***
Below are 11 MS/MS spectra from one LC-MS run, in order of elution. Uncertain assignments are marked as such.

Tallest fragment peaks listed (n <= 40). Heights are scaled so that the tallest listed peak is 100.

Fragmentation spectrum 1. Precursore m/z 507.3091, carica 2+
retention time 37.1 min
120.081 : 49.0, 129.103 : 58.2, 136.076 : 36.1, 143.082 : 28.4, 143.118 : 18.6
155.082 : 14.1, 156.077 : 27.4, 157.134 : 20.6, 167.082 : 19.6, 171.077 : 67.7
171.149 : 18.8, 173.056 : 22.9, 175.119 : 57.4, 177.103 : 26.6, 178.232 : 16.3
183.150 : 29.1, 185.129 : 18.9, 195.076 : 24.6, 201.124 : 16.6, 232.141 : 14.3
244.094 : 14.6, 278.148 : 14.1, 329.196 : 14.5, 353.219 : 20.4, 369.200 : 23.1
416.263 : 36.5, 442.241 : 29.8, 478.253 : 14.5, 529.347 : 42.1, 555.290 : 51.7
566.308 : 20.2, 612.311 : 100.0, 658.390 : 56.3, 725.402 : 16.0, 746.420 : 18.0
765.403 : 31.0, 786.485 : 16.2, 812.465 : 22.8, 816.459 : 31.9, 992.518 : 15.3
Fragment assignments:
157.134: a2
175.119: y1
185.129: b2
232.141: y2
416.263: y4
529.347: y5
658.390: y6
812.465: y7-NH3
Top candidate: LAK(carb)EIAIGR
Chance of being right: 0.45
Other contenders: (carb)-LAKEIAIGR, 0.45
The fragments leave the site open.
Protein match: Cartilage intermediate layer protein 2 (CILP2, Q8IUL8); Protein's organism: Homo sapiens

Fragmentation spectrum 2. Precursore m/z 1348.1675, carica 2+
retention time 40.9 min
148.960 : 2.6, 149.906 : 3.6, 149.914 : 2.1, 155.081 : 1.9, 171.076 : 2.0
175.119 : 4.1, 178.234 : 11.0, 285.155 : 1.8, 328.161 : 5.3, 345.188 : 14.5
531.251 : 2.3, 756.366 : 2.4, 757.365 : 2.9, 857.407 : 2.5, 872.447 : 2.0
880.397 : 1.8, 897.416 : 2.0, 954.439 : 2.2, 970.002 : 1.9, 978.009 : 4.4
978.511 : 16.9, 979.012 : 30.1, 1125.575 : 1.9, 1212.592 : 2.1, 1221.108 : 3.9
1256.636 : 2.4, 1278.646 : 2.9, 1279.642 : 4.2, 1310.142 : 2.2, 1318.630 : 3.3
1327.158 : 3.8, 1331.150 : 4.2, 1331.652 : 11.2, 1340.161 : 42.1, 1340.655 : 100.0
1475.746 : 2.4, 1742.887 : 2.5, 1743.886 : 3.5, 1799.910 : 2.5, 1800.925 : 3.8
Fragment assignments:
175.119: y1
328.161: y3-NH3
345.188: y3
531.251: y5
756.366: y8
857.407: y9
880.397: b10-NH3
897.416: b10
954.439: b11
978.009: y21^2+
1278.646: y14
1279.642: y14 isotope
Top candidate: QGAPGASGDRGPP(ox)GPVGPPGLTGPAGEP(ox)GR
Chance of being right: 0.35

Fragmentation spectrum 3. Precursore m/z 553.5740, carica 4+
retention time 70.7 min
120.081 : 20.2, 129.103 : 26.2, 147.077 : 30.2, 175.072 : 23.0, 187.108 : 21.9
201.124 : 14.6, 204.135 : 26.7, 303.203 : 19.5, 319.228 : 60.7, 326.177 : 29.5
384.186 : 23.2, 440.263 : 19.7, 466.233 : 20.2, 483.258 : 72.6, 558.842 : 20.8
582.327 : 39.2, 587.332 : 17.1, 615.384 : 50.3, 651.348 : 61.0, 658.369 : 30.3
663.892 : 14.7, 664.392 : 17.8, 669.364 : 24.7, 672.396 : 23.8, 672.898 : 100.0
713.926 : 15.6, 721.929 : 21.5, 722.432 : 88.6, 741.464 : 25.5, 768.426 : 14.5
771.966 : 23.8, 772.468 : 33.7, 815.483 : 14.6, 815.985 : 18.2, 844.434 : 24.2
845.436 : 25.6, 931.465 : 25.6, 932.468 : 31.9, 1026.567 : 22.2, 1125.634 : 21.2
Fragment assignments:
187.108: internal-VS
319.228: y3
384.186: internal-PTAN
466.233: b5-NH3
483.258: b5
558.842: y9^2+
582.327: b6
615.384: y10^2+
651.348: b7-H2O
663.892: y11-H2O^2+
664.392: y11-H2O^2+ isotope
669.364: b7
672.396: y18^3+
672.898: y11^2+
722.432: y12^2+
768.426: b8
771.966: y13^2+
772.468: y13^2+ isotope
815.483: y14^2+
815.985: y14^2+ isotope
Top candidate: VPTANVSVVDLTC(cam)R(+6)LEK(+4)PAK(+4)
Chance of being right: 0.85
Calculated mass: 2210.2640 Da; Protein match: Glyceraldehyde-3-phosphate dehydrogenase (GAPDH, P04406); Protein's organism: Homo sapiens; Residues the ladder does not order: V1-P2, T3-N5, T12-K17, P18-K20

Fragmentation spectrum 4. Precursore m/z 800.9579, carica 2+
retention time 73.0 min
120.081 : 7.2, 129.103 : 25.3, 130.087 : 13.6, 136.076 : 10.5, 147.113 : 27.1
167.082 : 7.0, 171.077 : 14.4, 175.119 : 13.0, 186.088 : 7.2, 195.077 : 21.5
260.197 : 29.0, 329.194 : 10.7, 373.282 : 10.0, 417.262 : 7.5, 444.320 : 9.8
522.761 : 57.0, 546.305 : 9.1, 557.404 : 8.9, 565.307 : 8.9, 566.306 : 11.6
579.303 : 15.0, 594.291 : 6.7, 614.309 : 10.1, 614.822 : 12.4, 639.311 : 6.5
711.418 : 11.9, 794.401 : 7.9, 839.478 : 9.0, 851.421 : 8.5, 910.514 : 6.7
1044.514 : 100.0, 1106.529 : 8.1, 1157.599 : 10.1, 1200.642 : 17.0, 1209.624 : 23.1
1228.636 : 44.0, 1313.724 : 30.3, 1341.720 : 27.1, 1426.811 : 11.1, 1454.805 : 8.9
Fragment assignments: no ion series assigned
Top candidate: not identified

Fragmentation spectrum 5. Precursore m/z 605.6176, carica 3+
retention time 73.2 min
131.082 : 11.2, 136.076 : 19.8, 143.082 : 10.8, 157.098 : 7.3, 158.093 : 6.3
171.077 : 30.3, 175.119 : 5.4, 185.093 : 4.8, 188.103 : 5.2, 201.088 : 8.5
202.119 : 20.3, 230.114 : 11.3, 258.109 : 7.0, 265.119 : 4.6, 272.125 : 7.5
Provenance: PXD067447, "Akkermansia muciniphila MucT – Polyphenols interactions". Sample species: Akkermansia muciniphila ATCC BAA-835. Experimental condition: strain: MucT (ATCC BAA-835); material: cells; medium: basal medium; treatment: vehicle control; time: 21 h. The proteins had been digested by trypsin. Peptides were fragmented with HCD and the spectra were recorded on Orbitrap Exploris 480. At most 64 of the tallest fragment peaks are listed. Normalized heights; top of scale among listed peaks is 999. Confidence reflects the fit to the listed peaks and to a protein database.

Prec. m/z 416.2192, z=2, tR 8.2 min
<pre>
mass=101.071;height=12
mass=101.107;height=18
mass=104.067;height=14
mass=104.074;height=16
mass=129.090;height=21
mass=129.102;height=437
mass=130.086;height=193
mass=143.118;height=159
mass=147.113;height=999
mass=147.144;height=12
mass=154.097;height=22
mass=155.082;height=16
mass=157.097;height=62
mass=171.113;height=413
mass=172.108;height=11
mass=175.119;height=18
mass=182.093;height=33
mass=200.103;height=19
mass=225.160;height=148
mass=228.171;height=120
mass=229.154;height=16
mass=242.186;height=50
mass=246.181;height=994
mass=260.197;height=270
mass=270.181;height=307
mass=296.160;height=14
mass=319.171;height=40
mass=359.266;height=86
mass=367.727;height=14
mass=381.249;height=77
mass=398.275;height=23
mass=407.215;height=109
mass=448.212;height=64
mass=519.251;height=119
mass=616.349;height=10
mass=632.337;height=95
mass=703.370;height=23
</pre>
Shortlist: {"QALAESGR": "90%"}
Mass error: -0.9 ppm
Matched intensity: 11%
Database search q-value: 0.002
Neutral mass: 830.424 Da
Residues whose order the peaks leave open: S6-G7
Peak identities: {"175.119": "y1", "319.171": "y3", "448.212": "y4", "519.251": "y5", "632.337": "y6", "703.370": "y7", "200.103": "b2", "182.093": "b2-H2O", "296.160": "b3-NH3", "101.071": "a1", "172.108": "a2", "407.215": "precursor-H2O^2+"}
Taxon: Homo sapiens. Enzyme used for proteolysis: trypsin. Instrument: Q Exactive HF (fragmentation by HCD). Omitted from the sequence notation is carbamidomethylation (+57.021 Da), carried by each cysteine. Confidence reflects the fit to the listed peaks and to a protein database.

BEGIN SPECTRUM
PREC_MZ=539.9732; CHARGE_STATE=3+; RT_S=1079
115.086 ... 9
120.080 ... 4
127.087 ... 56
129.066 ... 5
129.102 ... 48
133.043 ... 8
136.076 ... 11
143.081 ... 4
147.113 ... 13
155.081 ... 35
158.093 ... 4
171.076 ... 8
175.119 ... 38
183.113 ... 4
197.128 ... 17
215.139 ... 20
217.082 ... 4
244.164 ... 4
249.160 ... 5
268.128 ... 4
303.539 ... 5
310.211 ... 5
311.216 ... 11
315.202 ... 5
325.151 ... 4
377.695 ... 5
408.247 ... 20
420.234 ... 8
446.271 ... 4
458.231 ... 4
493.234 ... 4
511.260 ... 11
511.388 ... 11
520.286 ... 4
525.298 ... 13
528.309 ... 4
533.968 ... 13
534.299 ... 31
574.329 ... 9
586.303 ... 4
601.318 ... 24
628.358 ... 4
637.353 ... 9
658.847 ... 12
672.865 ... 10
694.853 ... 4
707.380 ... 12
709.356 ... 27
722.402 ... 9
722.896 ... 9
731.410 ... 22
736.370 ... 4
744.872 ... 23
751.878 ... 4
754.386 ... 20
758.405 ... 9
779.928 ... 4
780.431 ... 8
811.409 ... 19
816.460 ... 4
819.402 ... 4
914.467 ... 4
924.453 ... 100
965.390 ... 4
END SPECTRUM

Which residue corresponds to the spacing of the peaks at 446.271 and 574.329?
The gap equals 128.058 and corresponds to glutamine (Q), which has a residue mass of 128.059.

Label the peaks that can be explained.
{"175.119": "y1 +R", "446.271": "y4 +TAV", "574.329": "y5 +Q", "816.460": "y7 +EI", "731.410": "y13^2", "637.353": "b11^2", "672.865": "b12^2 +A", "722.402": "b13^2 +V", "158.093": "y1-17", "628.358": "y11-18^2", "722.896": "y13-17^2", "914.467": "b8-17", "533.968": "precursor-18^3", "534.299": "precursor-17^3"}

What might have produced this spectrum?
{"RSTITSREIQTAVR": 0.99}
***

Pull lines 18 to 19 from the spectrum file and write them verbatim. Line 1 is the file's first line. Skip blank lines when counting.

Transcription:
416.263: y4
529.347: y5